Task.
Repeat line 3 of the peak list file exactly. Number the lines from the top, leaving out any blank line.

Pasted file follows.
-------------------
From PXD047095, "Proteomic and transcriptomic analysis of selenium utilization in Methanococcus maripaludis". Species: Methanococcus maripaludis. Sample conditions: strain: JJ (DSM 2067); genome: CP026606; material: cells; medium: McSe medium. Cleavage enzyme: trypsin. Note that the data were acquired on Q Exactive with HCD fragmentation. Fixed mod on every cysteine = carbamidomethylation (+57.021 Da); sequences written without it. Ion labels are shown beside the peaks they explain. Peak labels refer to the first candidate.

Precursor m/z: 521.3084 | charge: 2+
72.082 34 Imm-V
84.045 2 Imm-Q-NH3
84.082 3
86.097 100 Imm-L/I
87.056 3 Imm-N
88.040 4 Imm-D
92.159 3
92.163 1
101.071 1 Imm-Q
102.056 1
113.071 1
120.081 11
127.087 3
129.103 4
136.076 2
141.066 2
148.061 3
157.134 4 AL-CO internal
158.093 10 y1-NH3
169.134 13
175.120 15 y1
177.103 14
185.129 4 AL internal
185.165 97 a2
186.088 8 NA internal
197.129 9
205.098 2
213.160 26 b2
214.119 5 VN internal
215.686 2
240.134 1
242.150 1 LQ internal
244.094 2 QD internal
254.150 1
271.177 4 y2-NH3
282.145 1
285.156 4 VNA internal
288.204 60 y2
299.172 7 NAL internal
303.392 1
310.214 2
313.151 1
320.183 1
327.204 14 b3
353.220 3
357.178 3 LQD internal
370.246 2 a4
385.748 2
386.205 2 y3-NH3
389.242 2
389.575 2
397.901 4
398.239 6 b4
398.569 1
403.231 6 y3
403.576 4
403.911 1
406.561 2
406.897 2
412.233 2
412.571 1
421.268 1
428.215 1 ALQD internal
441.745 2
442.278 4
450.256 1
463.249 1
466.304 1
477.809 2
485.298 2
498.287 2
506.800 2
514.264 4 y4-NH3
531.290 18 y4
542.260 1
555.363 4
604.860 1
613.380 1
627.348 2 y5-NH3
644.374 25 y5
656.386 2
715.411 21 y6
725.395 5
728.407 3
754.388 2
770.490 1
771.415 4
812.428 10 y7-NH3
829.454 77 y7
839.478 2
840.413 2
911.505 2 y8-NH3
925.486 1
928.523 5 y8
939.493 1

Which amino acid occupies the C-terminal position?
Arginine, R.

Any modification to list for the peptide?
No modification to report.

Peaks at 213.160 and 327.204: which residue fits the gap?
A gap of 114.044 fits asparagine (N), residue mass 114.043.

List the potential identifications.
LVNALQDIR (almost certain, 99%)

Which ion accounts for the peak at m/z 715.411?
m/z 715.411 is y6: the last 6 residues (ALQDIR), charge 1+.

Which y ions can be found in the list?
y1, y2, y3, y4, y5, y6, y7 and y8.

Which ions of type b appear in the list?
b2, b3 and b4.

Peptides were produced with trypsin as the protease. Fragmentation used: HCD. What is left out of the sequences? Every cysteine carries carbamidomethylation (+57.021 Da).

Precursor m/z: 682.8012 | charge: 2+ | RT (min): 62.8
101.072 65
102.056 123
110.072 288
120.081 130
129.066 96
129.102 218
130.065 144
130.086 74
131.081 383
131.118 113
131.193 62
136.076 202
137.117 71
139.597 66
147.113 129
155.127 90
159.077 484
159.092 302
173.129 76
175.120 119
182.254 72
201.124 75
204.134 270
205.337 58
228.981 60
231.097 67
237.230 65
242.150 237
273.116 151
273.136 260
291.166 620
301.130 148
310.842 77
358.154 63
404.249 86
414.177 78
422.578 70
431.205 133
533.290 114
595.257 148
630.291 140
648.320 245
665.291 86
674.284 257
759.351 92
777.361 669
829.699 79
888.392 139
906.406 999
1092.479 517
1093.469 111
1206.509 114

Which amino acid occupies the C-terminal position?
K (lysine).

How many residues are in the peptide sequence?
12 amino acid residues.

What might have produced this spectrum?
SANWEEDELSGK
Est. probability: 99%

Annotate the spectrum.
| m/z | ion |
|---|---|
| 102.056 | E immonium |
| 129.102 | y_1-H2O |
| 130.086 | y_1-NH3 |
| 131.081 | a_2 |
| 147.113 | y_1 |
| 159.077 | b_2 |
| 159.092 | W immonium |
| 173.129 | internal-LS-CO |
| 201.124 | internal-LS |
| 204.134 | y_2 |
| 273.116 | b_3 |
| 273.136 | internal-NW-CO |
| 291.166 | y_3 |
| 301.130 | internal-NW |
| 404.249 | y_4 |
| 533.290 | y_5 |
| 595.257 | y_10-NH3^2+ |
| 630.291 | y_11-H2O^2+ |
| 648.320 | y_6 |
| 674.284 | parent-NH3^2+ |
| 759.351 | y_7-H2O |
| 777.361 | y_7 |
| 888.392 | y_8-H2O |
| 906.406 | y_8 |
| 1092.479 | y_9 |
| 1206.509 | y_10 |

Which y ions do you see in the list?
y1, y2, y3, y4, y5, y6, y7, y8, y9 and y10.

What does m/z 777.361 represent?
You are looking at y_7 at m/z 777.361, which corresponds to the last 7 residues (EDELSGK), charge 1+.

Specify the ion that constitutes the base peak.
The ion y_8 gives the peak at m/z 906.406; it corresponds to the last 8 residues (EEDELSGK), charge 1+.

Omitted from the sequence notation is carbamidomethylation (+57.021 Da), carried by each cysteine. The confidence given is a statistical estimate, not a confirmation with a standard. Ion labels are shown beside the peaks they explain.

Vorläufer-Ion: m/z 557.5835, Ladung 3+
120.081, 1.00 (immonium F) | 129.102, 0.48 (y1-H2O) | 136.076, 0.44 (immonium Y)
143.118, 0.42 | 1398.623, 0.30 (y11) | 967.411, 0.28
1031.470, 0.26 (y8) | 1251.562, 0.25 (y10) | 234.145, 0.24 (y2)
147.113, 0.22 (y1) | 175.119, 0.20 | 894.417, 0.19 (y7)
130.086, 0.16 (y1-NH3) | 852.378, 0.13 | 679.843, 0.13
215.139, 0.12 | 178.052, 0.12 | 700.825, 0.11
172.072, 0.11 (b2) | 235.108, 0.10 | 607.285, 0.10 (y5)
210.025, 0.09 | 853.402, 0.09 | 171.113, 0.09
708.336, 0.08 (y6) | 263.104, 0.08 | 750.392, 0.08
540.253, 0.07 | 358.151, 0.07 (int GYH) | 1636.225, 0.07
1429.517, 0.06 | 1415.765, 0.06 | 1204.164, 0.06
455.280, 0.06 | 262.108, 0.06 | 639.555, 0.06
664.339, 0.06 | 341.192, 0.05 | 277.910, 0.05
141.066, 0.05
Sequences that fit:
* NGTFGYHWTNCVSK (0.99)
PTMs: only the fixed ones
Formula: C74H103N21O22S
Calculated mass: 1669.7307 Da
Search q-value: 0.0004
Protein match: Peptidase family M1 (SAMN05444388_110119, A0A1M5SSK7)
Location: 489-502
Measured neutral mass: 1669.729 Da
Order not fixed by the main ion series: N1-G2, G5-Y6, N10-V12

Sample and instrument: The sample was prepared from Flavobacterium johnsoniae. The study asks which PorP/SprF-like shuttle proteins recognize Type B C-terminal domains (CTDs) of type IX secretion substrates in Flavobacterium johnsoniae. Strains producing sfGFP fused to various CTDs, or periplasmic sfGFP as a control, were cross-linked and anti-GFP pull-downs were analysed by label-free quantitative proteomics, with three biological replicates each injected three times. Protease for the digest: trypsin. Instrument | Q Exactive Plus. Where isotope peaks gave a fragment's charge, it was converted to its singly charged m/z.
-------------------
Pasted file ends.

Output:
72.082 34 Imm-V